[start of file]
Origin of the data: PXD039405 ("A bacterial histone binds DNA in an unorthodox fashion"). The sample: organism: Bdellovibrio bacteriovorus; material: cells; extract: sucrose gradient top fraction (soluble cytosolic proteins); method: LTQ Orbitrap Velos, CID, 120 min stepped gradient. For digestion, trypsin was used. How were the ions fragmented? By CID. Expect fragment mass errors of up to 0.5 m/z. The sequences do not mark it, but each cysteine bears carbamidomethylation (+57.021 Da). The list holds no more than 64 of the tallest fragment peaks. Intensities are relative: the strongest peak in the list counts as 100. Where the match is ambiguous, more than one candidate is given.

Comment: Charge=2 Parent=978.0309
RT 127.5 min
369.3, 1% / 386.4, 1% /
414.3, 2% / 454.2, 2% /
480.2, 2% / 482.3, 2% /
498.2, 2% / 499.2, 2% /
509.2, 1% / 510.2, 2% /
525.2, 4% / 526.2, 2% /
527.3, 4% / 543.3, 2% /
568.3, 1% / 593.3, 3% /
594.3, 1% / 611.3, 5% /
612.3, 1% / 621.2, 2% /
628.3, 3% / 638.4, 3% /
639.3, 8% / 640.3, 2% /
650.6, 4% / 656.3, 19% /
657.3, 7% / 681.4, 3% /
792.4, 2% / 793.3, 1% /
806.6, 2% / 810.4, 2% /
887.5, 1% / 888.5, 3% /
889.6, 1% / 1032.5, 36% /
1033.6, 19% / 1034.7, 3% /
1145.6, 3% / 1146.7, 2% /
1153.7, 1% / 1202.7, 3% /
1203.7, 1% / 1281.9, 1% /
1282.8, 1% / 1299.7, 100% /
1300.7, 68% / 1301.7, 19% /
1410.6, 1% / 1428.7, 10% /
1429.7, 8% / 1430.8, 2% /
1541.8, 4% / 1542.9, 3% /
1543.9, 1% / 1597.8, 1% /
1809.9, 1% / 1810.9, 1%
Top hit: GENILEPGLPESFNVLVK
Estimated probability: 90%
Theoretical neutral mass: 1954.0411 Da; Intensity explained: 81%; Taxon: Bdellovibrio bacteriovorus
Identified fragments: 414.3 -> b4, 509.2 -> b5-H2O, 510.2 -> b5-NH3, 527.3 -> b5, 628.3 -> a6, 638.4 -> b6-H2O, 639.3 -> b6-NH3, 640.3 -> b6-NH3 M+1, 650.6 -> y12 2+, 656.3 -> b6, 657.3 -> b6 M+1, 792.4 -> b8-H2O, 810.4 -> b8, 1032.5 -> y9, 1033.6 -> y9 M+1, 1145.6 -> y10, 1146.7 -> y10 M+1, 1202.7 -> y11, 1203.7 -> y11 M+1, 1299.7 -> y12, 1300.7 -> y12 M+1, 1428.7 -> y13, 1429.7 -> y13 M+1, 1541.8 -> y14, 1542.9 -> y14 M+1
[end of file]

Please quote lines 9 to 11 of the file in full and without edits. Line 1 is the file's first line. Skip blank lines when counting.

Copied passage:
525.2, 4% / 526.2, 2% /
527.3, 4% / 543.3, 2% /
568.3, 1% / 593.3, 3% /